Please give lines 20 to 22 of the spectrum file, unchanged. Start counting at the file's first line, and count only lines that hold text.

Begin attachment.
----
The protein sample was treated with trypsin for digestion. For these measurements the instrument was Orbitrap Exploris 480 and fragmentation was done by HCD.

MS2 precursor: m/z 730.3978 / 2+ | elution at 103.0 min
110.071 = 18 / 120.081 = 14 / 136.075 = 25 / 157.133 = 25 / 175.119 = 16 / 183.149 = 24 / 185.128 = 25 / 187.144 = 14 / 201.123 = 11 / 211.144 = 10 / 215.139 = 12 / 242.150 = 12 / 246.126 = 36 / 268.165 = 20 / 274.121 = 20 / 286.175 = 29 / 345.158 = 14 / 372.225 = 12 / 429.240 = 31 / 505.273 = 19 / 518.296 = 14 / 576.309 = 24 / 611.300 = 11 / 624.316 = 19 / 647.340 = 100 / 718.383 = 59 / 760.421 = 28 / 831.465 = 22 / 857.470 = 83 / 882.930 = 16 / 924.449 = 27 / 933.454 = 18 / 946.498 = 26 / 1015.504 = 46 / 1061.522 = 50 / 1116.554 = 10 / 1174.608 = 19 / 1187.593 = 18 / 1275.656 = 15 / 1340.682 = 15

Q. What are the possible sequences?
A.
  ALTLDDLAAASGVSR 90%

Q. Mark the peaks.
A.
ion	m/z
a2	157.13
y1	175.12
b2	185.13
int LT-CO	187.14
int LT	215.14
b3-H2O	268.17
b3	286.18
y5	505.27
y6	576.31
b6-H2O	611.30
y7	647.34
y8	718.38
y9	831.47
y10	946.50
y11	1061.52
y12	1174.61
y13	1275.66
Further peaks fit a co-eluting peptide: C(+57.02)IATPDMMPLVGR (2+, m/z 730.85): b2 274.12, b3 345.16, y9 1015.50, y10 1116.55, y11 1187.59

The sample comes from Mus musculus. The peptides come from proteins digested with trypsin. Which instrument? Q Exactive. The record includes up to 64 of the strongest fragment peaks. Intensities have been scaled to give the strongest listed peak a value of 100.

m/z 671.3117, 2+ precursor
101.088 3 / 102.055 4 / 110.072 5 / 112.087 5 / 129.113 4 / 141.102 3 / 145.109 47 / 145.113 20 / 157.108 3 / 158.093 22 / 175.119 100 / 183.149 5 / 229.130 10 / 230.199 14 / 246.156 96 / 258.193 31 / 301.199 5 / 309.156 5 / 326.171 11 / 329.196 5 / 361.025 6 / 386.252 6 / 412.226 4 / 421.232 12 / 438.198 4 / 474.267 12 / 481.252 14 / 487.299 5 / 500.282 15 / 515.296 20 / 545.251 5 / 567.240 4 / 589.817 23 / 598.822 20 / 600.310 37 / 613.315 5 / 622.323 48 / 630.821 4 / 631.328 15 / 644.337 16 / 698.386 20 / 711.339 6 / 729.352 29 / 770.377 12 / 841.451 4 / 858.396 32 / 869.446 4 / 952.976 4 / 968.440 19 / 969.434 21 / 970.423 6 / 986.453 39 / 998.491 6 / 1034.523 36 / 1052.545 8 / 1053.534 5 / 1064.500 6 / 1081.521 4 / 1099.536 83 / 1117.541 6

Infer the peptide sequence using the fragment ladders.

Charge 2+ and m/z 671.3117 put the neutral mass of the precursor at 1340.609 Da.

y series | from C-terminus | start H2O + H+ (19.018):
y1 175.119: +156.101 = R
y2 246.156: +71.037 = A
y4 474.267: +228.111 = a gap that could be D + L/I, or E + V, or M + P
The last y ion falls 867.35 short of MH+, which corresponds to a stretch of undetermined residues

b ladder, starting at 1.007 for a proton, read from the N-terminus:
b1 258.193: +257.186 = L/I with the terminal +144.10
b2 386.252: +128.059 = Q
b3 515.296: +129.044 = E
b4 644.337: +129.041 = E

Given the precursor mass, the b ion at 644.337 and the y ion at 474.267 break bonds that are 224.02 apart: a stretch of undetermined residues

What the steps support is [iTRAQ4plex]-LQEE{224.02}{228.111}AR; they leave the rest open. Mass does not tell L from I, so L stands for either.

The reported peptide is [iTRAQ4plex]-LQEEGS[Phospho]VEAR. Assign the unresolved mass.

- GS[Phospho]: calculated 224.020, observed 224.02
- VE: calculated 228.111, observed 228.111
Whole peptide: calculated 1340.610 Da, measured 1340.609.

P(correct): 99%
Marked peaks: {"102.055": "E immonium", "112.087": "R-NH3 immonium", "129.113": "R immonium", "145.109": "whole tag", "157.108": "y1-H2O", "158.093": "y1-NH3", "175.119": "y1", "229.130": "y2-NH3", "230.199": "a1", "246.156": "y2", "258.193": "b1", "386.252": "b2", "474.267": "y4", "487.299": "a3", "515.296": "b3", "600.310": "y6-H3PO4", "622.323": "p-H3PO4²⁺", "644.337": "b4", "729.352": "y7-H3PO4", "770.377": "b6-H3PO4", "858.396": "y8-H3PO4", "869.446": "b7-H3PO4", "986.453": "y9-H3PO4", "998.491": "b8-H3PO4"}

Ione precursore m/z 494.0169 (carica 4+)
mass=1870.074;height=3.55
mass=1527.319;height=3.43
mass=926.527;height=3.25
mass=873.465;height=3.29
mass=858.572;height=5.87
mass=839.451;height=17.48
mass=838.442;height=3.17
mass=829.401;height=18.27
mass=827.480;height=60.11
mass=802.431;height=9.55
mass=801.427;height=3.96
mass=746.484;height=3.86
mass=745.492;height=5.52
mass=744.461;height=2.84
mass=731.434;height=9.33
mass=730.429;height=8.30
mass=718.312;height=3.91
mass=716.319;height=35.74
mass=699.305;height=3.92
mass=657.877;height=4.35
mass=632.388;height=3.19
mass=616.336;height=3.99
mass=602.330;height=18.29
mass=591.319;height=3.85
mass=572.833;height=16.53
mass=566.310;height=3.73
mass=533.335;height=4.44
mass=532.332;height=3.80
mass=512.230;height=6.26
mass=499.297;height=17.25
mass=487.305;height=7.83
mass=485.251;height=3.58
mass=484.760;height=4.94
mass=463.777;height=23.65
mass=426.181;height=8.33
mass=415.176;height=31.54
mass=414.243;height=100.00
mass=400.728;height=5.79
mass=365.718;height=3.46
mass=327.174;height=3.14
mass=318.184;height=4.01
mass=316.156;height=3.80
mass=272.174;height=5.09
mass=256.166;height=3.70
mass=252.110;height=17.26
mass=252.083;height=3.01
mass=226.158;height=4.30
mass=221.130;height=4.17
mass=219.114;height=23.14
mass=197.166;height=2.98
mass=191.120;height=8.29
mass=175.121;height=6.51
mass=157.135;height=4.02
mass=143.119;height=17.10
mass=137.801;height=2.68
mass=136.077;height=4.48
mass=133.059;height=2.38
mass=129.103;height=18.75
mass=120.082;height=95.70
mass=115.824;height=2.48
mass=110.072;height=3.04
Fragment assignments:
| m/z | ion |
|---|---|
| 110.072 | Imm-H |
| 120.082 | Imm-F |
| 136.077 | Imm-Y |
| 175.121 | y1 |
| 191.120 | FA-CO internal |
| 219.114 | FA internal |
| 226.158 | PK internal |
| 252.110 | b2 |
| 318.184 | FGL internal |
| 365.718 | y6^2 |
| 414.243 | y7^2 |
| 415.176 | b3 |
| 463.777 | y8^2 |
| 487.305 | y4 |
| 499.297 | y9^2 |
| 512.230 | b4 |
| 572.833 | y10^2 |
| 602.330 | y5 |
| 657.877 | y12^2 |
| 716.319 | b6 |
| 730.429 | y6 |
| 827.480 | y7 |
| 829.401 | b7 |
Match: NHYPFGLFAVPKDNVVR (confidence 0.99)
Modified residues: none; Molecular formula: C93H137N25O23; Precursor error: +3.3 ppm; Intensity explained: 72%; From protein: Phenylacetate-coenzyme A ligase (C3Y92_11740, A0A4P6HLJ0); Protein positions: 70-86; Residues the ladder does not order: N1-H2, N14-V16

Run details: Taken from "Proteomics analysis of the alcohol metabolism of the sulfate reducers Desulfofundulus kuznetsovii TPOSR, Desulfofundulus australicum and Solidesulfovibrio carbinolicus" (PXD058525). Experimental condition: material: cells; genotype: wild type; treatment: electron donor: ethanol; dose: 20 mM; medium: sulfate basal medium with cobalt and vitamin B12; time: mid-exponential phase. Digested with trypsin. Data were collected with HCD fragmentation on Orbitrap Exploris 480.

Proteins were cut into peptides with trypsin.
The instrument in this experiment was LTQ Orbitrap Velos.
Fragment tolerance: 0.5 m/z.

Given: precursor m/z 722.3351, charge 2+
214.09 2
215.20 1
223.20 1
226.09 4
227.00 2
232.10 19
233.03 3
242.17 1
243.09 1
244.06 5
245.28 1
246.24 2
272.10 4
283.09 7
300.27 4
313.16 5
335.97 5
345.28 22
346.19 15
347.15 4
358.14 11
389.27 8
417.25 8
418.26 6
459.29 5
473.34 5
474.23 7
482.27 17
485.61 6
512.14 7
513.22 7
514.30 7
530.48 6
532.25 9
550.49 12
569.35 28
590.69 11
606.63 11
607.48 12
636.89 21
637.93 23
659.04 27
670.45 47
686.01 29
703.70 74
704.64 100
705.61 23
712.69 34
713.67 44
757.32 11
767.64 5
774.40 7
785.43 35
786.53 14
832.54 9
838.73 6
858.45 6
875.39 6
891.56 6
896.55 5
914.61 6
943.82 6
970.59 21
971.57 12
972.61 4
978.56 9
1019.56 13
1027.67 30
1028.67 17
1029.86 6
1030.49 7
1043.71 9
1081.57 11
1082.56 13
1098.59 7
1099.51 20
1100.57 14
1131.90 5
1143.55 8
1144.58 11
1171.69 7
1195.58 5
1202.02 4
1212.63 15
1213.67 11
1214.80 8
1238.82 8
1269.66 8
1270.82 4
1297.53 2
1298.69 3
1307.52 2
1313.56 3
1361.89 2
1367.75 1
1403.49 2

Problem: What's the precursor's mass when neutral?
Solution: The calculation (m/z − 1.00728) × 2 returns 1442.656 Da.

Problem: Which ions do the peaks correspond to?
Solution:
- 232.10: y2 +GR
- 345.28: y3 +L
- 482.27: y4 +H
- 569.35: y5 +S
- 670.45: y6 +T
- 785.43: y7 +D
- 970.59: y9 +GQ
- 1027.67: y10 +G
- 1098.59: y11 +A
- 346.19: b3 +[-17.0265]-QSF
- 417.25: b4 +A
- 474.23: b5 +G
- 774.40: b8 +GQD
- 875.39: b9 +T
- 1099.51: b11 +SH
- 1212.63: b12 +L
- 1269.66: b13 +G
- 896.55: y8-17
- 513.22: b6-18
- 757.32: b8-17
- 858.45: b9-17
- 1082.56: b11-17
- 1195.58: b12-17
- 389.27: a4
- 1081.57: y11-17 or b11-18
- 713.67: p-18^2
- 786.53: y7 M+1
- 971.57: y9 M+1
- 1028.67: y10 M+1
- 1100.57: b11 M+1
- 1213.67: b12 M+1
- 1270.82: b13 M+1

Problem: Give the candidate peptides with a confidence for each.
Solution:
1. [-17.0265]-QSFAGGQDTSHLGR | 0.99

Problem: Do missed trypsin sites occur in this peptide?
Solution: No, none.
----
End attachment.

y7	647.34
y8	718.38
y9	831.47